Two Perspectives on Innovation

A few weeks ago, Drug Discovery World published our article on obstacles to innovation in pharma, which was informed by a great conversation on this blog in May. We concluded that the fundamental obstacles to innovation reside in pharma’s inability to enable intra- and intercompany information exchange and a general reluctance to let go of unnecessarily individualistic business processes that utilize ill-defined, non-existent, or poorly accepted data and information standards.

Coincidentally, the DDW article appeared the same week as a report by The Economist Intelligence Unit titled “The Innovation Imperative in BioPharma.” It’s gratifying to see our conclusions echoed in this report. I’ll summarize some of the report’s conclusions below. And I’d love to hear what you think of The Economist’s conclusions. Does this type of thinking give you any insights into projects we at the Pistoia Alliance could or should be working on?

The Economist surveyed 282 senior executives in the life sciences, including several Pistoia Alliance member organizations. The report identifies four things that successful life science innovators do.

  1. Cultivate an environment conducive to innovation. A case study discussed in the report illustrates how single innovations rarely lead to big breakthroughs. Instead, firms need to be prepared to innovate and cooperate in a variety of areas. The best innovators, according to the report, seek out collaborative opportunities outside their corporate walls; it was the second most practiced environmental factor in the top innovative companies (behind fostering a culture that encourages responsible risk taking).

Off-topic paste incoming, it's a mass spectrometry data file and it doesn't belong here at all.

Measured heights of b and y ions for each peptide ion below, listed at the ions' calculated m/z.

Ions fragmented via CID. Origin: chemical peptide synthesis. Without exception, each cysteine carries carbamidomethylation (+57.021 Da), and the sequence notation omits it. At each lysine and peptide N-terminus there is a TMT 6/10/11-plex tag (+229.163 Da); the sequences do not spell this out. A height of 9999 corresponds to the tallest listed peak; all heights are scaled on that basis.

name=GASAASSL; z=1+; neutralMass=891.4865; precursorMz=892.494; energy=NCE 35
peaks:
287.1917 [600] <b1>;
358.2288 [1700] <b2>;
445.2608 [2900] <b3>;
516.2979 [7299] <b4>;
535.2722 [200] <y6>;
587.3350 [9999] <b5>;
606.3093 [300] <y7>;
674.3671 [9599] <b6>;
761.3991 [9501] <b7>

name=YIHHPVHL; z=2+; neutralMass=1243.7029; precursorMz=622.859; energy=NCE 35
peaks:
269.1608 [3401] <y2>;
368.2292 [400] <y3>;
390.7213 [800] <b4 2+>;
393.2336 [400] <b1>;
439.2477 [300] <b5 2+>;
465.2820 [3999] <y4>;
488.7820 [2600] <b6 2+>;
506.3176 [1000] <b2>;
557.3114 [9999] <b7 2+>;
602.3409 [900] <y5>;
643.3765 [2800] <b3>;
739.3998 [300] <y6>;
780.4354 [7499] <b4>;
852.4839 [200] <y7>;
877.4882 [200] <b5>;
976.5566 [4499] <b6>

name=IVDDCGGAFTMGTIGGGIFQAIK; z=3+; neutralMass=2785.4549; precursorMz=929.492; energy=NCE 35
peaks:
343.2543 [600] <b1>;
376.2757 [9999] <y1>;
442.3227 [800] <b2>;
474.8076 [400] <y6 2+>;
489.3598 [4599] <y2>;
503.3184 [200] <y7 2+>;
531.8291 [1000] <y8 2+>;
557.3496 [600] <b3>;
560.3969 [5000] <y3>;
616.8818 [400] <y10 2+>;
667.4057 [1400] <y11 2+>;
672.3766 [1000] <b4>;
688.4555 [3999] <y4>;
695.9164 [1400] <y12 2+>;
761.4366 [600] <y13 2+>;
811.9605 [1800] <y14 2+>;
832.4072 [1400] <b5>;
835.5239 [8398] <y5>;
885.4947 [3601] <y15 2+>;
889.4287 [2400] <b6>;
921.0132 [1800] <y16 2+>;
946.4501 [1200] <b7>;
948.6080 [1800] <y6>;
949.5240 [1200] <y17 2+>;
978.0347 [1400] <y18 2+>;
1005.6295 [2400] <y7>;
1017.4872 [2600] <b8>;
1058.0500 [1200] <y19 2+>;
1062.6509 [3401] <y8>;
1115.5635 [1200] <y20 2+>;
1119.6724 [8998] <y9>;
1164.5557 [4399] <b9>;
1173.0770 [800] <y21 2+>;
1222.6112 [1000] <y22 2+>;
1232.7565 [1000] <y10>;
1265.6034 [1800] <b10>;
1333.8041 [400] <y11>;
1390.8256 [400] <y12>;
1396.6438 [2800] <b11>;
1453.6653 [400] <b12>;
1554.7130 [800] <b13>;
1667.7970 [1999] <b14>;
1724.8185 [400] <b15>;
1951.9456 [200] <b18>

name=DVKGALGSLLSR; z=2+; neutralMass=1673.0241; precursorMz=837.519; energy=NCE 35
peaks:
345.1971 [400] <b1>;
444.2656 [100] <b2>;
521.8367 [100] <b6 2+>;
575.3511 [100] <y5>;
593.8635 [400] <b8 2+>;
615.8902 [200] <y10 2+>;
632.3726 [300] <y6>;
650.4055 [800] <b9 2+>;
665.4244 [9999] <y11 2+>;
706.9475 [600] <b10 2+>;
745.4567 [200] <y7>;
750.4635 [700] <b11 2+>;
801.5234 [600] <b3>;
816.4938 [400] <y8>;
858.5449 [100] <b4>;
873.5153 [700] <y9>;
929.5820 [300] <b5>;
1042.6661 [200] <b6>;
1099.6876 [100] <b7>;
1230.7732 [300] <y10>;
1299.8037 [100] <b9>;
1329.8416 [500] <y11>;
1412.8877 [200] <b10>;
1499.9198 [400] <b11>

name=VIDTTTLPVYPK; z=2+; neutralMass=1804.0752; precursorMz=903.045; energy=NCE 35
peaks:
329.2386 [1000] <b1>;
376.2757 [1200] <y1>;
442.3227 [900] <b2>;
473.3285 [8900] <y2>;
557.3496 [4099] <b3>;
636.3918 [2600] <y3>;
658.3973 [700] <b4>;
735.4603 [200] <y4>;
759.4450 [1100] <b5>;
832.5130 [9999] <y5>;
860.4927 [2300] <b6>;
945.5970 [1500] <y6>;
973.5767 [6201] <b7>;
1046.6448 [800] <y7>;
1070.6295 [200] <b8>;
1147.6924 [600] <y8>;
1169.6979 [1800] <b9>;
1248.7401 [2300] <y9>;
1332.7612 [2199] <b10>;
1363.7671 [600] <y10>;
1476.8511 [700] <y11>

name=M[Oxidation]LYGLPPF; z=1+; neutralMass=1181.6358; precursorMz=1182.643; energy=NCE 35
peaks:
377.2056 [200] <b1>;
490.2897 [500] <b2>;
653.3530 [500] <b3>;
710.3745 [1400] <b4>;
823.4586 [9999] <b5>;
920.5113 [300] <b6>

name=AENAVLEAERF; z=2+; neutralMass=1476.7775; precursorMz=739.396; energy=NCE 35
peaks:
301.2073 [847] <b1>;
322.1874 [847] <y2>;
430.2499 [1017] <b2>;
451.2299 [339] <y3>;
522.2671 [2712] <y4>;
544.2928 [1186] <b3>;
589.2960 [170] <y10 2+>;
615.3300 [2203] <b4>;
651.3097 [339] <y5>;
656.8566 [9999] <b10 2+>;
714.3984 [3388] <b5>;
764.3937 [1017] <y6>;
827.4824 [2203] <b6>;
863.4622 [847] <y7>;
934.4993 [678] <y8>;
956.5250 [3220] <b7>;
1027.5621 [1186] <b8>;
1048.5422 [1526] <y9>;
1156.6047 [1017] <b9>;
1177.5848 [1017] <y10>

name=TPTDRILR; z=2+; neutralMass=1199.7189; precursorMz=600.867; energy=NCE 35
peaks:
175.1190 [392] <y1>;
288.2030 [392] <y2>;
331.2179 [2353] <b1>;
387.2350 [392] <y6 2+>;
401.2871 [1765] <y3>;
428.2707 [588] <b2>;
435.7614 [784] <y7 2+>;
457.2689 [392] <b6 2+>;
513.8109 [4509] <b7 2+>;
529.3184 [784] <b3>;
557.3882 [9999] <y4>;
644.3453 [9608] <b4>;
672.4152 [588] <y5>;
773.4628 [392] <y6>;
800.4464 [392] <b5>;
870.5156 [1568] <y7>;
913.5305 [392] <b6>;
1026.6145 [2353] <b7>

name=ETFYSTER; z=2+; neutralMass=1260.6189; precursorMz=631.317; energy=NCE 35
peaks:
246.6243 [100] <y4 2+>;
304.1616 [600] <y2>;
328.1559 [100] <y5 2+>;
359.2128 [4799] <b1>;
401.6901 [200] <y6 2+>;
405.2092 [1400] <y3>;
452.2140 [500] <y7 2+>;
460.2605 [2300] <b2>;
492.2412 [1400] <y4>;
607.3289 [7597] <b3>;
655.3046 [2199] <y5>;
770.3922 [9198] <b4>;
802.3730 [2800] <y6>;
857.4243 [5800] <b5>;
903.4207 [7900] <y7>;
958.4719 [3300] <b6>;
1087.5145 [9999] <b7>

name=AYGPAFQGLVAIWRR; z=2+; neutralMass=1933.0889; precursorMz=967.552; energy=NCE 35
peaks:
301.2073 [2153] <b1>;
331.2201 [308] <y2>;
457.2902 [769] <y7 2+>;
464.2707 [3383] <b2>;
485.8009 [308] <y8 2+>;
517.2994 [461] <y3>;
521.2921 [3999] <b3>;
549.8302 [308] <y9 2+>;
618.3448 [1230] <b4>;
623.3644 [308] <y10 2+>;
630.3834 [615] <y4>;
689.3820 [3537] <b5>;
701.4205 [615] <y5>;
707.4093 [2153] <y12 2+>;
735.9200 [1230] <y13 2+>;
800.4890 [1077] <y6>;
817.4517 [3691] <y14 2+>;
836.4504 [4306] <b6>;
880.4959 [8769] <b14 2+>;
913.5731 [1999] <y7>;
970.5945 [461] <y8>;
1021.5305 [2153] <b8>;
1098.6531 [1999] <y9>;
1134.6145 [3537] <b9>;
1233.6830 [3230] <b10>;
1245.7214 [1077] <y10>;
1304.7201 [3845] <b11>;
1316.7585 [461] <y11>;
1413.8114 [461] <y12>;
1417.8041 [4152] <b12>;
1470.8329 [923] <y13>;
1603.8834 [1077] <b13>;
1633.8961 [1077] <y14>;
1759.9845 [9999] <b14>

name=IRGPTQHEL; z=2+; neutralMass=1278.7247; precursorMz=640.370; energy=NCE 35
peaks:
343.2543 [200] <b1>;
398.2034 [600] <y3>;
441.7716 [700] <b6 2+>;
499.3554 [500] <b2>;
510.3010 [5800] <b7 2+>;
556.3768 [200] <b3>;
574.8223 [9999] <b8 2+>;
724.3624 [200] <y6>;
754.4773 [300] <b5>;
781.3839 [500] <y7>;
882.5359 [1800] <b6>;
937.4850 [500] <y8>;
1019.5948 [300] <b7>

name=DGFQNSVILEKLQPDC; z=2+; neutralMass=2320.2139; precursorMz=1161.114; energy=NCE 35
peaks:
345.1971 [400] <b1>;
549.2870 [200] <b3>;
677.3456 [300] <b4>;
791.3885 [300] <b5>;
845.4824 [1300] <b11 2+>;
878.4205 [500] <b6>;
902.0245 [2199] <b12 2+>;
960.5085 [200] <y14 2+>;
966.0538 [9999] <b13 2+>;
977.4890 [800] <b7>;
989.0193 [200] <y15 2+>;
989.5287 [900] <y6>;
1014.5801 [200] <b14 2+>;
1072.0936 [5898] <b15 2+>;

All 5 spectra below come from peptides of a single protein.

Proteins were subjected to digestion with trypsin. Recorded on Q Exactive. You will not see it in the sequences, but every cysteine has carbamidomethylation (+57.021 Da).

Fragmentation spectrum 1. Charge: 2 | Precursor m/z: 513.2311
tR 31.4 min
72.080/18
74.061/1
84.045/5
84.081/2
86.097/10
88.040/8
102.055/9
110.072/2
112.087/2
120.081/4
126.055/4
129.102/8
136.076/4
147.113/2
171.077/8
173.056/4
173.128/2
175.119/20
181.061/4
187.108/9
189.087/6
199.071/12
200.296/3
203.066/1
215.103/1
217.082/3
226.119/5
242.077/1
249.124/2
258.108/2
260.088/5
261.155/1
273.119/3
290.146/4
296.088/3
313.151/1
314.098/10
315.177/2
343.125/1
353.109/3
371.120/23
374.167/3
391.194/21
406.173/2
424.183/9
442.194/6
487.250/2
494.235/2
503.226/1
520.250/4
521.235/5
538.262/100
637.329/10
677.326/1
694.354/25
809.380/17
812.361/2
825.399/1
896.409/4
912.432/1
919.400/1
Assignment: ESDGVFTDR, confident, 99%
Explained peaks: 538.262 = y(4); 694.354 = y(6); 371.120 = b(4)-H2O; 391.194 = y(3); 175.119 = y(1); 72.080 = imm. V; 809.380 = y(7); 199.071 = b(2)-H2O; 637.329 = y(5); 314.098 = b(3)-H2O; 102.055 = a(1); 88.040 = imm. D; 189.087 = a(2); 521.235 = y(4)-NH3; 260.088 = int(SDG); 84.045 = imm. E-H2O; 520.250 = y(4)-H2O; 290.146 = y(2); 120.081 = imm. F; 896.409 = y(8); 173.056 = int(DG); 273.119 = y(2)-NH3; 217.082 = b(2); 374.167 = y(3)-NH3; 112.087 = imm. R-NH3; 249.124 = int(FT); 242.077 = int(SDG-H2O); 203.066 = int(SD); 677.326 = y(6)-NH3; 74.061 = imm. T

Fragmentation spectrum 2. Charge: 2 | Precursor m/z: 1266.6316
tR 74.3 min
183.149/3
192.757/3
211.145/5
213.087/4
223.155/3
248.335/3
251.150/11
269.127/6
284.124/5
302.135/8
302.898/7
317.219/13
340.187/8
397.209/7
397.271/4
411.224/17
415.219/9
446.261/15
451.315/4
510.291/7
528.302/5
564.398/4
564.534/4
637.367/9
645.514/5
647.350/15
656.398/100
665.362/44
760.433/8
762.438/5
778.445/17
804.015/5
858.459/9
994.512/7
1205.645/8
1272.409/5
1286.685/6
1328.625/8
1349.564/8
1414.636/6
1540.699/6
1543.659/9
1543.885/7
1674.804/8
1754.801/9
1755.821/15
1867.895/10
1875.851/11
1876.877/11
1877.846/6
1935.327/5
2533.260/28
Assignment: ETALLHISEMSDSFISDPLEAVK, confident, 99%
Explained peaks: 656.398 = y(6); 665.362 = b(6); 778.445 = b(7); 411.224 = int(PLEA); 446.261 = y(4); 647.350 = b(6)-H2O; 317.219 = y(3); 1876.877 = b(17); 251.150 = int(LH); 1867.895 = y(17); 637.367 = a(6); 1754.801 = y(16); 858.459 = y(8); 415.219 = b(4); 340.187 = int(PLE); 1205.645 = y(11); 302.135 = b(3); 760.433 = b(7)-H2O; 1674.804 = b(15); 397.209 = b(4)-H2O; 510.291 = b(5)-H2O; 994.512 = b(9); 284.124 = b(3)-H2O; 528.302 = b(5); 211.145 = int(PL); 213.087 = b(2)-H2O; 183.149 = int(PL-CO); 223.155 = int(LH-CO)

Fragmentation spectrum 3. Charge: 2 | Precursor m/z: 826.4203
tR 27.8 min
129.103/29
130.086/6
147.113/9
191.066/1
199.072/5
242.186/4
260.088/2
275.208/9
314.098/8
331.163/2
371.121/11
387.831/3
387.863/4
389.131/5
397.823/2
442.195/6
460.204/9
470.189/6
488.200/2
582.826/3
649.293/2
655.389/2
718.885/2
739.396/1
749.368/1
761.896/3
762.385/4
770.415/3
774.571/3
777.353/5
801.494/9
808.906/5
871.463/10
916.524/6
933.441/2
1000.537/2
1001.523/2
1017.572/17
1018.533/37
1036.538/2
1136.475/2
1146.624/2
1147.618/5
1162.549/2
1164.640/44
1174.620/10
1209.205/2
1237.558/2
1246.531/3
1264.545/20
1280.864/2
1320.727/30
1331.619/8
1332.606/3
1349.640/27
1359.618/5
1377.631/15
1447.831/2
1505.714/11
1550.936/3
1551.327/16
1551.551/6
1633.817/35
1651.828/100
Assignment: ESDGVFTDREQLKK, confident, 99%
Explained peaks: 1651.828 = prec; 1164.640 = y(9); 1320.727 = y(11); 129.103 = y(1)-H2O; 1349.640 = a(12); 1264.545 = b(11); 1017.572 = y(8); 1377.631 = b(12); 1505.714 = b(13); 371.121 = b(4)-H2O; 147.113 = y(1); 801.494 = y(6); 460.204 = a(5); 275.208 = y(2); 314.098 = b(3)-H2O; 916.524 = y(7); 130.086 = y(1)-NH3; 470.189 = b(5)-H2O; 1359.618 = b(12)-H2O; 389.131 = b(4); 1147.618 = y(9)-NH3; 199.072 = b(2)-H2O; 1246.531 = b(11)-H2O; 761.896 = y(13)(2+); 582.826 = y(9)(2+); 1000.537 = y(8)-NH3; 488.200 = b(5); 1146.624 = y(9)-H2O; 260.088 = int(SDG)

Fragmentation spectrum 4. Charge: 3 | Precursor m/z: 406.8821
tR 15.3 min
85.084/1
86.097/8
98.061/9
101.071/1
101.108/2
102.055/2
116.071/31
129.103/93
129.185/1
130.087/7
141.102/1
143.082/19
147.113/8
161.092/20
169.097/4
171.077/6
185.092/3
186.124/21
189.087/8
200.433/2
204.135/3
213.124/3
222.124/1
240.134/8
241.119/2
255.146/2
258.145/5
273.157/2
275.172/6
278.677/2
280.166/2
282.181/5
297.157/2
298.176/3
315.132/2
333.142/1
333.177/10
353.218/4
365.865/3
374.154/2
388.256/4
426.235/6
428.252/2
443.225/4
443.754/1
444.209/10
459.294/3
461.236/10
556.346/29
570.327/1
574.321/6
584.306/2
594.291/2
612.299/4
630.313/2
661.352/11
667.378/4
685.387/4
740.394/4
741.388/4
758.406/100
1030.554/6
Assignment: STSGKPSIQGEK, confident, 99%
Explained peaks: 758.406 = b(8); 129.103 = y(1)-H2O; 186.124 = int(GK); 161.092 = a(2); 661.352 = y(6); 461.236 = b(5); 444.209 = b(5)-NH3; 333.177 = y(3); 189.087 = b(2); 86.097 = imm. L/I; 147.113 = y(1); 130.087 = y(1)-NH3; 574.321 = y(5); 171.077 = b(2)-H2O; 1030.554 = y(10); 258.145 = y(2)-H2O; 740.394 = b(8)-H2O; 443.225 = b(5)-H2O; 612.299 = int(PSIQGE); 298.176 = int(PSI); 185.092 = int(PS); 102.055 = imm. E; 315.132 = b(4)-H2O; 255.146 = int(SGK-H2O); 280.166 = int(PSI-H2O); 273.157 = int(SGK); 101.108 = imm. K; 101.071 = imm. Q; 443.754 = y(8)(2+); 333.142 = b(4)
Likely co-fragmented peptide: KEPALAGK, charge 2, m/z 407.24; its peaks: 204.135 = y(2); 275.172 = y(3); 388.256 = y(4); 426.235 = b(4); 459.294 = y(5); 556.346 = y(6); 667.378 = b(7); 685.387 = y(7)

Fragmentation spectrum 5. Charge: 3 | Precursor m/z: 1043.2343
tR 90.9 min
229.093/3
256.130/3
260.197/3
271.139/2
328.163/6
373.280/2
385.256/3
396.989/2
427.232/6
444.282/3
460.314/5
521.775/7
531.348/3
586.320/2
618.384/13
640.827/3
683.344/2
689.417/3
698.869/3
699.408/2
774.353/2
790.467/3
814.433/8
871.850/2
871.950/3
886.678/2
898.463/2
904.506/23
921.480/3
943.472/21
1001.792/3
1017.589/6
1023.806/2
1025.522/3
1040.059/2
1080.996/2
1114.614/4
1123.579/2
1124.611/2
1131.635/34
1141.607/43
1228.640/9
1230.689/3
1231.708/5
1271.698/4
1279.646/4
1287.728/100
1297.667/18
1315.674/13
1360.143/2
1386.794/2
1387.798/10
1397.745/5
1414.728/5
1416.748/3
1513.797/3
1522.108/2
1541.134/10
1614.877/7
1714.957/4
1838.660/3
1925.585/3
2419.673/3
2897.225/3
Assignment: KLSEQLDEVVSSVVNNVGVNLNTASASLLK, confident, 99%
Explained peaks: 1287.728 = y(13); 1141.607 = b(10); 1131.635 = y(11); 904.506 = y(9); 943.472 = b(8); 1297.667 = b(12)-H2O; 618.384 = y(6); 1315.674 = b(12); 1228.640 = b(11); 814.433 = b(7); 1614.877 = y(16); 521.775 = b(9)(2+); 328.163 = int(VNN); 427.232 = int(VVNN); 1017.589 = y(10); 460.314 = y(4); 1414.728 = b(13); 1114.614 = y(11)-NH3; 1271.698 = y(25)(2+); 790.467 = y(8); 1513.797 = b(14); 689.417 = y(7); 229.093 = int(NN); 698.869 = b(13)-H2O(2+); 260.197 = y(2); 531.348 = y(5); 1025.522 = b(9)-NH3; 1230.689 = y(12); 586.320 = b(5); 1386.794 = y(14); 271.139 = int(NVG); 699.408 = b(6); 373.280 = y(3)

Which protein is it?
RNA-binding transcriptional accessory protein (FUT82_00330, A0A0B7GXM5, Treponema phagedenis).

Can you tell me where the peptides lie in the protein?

2. Practice open innovation.  Nearly two-thirds (63%) of respondents with effective innovation programmes say that they are successfully using open innovation, compared with just one-third (35%) of the rest of the survey. The report rightly notes that “open innovation” has numerous definitions, but boils down to two things: searching for new ideas wherever they can be found and being willing to share or license out unused IP. We’ve seen in the Pistoia Alliance how a willingness to be forthright and open in collaboration can pay dividends—sequence services lead Simon Thornber said recently that the companies that developed the sequence services RFP reached agreement faster than the parties involved in some internal RFPs he’s worked on.
  3. Fully exploit IP. This is really where precompetitive collaboration can help. The report indicates that may be kept from innovating fully because they don’t have the processes in place to derive full benefit from their discoveries. Working precompetitively not just with other pharma, but with vendors and others with expertise in complementary areas can give all of us better tools to handle the mundane tasks, so that we can focus on the “secret sauce” that will set our companies apart.
  4. Harnessing available data. Over half of the most innovative firms have used data to do predictive analysis, compared to just a quarter of their not-as-innovative peers. And we all know that predictive processes are really the holy grail of data management initiatives. We all want to move from being buried in data to using that mound to drive programmes. One really effective way to do that is to identify those barriers to innovation that offer no competitive advantage, but are nonetheless necessary, and work together to overcome them.

I think that these key themes are already pretty well reflected in our project portfolio, but I’m curious what others think. How could we do better?

Posted in Pistoia Alliance Blog.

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